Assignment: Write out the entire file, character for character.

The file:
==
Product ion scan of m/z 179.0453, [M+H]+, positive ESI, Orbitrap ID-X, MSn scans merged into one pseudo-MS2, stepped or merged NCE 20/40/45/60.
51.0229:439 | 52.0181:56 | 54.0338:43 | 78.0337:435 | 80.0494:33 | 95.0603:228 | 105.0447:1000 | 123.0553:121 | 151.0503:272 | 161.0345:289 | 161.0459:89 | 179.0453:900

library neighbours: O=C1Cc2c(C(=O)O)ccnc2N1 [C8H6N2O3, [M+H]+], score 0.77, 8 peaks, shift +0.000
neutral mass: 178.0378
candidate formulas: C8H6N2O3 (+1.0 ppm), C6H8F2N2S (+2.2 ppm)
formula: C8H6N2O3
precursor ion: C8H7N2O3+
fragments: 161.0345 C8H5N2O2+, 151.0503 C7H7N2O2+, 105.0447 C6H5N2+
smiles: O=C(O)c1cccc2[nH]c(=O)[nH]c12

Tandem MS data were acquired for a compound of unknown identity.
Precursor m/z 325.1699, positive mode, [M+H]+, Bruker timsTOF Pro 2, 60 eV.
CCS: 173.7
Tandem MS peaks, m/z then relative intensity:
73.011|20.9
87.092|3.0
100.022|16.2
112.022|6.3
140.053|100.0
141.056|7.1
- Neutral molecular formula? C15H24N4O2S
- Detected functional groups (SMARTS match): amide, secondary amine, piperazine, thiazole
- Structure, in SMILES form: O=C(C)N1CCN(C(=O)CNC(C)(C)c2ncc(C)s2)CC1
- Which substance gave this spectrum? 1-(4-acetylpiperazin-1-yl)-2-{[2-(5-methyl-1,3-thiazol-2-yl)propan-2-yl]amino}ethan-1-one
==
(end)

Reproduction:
Product ion scan of m/z 179.0453, [M+H]+, positive ESI, Orbitrap ID-X, MSn scans merged into one pseudo-MS2, stepped or merged NCE 20/40/45/60.
51.0229:439 | 52.0181:56 | 54.0338:43 | 78.0337:435 | 80.0494:33 | 95.0603:228 | 105.0447:1000 | 123.0553:121 | 151.0503:272 | 161.0345:289 | 161.0459:89 | 179.0453:900

library neighbours: O=C1Cc2c(C(=O)O)ccnc2N1 [C8H6N2O3, [M+H]+], score 0.77, 8 peaks, shift +0.000
neutral mass: 178.0378
candidate formulas: C8H6N2O3 (+1.0 ppm), C6H8F2N2S (+2.2 ppm)
formula: C8H6N2O3
precursor ion: C8H7N2O3+
fragments: 161.0345 C8H5N2O2+, 151.0503 C7H7N2O2+, 105.0447 C6H5N2+
smiles: O=C(O)c1cccc2[nH]c(=O)[nH]c12

Tandem MS data were acquired for a compound of unknown identity.
Precursor m/z 325.1699, positive mode, [M+H]+, Bruker timsTOF Pro 2, 60 eV.
CCS: 173.7
Tandem MS peaks, m/z then relative intensity:
73.011|20.9
87.092|3.0
100.022|16.2
112.022|6.3
140.053|100.0
141.056|7.1
- Neutral molecular formula? C15H24N4O2S
- Detected functional groups (SMARTS match): amide, secondary amine, piperazine, thiazole
- Structure, in SMILES form: O=C(C)N1CCN(C(=O)CNC(C)(C)c2ncc(C)s2)CC1
- Which substance gave this spectrum? 1-(4-acetylpiperazin-1-yl)-2-{[2-(5-methyl-1,3-thiazol-2-yl)propan-2-yl]amino}ethan-1-one